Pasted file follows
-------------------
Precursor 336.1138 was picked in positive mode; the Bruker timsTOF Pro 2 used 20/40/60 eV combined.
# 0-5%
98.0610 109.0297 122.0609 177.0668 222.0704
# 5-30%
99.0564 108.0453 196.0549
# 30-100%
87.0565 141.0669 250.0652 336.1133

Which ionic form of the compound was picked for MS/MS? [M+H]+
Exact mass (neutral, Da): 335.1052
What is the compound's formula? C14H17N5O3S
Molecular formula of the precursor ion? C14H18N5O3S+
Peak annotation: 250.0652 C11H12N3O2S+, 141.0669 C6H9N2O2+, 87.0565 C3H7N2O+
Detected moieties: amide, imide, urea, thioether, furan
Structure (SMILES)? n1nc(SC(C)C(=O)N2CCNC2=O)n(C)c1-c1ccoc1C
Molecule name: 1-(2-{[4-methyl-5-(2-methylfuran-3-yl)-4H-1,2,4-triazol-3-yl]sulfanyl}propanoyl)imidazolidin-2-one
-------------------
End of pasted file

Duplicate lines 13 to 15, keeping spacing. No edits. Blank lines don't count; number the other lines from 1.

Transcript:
Detected moieties: amide, imide, urea, thioether, furan
Structure (SMILES)? n1nc(SC(C)C(=O)N2CCNC2=O)n(C)c1-c1ccoc1C
Molecule name: 1-(2-{[4-methyl-5-(2-methylfuran-3-yl)-4H-1,2,4-triazol-3-yl]sulfanyl}propanoyl)imidazolidin-2-one